Fish Had Sex First, Fossils Suggest
A 380-million-year-old specimen showed a female fish from the genus Museum Victoria
- Armored shark-like extinct fishes were probably the first animals to have had intimate sex by copulation.
- The world's first jaws likely evolved to facilitate mating, and not feeding, as had been previously thought.
- Genes responsible for making our limbs, and the pelvic fins of fishes, probably also played a role in developing the first sexual organs.
Fish were the first to have intimate sex, suggests new research based on well-preserved fossils of extinct armored fishes from the Gogo Formation of Western Australia.
Intimate sex by copulation likely first happened in the early Devonian Period around 400 to 410 million years ago, scientists say.
This was "not just spawning in water, but sex that was fun," according to project leader John Long, who also thinks that jaws evolved in conjunction with mating.
"Jaws might not have first evolved for feeding, as widely presupposed, but to facilitate copulatory mating," said Long, who is vice president of research and collections at the Natural History Museum of Los Angeles County. "In many sharks the jaws are used to hold on to pectoral fins of females so copulation can take place."
The scientists studied fossil embryos -- still in good condition -- from Late Devonian ptyctodontid and arthrodiran placoderm fishes, which were similar to modern sharks. While these remains date to 380 million years ago, the overall fossil record for the fishes suggests they evolved the ability to have intimate sex by copulation at an earlier period.
Long and his colleagues made headlines a few years ago when it was announced that one of the fishes, an individual from the genus Materpiscis, was the world's first mother, since a female's fossil still retained a single embryo connected by an umbilical cord. The discovery represents the oldest evidence of an animal giving birth to live young.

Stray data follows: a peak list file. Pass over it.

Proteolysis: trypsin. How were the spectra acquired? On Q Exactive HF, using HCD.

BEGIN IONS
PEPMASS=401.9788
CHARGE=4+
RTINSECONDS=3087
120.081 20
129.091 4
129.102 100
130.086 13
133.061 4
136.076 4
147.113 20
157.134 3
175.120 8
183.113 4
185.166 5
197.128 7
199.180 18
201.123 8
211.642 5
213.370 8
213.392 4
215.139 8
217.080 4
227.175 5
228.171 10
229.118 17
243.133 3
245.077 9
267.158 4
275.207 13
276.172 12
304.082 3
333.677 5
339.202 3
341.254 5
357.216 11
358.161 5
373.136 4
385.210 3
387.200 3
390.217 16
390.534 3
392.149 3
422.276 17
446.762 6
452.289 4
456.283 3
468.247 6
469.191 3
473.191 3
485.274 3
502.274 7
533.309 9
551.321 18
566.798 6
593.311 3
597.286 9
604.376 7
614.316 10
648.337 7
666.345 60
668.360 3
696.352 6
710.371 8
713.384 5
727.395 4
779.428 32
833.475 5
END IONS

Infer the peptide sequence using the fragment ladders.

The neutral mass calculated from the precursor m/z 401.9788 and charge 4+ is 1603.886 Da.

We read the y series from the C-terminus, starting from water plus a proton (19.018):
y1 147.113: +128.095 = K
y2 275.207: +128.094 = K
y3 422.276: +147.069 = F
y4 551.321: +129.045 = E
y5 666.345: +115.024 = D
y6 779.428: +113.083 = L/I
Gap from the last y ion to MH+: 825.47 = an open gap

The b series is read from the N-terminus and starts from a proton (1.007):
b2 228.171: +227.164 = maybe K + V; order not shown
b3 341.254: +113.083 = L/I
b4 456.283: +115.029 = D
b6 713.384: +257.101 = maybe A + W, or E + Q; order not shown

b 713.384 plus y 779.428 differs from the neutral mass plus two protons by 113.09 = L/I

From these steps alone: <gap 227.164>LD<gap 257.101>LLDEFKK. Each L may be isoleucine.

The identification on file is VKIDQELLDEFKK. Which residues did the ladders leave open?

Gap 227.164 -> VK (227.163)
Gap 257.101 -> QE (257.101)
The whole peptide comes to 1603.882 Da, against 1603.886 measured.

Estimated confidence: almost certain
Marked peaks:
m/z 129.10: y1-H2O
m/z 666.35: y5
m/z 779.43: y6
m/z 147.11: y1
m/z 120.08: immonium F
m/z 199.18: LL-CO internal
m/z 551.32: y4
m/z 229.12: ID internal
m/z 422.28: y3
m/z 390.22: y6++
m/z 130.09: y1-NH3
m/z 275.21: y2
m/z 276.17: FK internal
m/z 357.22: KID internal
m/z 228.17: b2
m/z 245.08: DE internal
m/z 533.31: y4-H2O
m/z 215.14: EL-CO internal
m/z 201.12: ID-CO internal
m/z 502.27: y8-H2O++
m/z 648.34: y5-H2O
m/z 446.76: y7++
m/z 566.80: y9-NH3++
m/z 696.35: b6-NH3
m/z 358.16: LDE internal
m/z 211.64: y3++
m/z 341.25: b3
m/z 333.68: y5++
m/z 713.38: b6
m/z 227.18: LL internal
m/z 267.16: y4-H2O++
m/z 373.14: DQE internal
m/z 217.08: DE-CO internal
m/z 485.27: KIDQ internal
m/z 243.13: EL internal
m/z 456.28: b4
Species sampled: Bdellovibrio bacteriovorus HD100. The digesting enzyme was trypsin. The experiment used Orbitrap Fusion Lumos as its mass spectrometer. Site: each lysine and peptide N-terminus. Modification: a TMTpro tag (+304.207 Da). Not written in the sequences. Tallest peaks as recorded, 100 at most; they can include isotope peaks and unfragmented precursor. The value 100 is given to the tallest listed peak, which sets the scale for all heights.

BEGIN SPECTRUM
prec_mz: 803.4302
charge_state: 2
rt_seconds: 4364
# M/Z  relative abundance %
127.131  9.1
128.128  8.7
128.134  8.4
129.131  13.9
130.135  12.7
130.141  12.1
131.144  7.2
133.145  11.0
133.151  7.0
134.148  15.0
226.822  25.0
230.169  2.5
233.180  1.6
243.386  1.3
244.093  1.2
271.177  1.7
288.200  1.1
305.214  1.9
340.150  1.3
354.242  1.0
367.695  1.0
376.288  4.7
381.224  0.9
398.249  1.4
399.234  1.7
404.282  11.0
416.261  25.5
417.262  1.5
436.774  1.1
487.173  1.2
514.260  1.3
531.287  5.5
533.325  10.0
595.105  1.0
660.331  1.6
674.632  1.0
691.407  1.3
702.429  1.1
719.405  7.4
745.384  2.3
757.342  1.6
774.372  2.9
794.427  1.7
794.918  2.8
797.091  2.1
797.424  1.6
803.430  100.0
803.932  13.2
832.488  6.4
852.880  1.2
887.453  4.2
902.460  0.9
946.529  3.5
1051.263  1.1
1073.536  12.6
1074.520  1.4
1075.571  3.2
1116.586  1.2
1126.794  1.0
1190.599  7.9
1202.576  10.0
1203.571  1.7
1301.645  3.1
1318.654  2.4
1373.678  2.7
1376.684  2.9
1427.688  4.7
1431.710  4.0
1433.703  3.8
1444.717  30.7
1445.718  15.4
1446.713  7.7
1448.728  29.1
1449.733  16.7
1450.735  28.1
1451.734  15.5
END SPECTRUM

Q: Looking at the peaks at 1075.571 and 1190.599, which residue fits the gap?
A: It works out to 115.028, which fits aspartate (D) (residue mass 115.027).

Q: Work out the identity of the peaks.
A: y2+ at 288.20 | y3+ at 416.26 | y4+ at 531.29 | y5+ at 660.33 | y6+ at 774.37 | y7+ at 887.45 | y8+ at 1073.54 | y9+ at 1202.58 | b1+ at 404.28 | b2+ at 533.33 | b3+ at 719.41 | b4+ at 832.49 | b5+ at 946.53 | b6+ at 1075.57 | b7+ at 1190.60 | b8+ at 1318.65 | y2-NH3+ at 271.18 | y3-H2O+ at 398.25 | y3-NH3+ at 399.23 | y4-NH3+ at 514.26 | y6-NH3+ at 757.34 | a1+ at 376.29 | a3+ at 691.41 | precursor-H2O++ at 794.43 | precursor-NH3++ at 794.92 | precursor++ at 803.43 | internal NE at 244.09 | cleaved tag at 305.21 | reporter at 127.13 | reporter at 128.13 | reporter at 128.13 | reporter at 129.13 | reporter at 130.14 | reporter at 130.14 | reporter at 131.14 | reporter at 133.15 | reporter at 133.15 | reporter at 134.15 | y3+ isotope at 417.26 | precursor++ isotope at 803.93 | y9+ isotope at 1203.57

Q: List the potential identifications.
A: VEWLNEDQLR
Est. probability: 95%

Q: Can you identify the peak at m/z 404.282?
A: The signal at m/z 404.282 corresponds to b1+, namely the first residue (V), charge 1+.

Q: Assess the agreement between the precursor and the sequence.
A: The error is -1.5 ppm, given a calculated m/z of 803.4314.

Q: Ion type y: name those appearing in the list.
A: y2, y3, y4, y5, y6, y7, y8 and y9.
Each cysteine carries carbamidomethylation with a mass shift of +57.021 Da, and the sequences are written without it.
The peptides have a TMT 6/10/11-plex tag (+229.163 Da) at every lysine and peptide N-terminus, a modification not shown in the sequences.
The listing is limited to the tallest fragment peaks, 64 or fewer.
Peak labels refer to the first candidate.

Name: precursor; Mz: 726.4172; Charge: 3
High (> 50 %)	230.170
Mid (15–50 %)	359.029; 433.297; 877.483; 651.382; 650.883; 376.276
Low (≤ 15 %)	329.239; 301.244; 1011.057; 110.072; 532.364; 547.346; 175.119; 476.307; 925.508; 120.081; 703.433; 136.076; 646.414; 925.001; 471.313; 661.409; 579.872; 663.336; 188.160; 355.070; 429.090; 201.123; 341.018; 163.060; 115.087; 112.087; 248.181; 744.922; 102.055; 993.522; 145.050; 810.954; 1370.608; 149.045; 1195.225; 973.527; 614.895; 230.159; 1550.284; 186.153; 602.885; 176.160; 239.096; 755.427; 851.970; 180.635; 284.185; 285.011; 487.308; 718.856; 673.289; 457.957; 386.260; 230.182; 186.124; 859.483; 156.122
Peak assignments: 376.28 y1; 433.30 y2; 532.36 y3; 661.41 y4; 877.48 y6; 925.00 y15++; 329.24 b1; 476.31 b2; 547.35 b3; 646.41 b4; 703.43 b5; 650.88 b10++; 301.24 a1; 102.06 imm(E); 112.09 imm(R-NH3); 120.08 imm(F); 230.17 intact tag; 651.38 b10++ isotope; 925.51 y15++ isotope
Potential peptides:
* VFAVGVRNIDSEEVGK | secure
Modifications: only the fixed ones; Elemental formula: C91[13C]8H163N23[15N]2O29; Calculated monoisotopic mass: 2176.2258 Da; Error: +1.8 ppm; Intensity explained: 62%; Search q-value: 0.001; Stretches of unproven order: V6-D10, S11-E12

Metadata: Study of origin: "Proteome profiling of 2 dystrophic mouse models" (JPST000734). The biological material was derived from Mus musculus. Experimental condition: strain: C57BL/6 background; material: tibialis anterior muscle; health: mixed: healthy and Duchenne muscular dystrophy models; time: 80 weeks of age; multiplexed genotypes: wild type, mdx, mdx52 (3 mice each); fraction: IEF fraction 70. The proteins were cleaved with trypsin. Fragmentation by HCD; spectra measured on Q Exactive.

"Our finds show that these extinct armored fishes, the placoderms, had intimate copulation with males inserting claspers (a structure that is part of the pelvic fin) inside the female to deposit sperm," Long told Discovery News.
The find "is significant because it means that an advanced form of reproduction involving copulation and live-bearing was more widespread than previously thought."
Recent genetic analysis of the fish fossils indicates that the same genes responsible for making our limbs, and the pelvic fins of fishes, also played a role in developing the sexual organs of our very distant ancestors. These genes also control development of fish jaws. The origin of the pelvic girdle of the ancient fish and the origin of their jaws even seems to have happened around the same time, based on the genetic evidence.
"It seems that limbs and genitals developed via the same developmental pathways, so fossils showing the oldest evidence of pelvic fins (the placoderms) also showing the oldest expression of sexual organs (claspers) might not be such a coincidence," Long explained.
Long and his team announced the determinations today at the Society of Vertebrate Paleontology's 70th Anniversary Meeting in Pittsburgh.
Steven Salisbury, a lecturer in the School of Integrative Biology at the University of Queensland, believes the ancient fish fossils, including the fossilized embryo, are a "spectacular" discovery that have "important implications for our understanding of the evolution of live-bearing in vertebrates.
Make love not war may even help to explain the origin of intimate sex since Salisbury added, "The large size of the embryo relative to the mother indicates that the young of this fish were born well-formed, a strategy that may have evolved to counter predation from other larger fishes."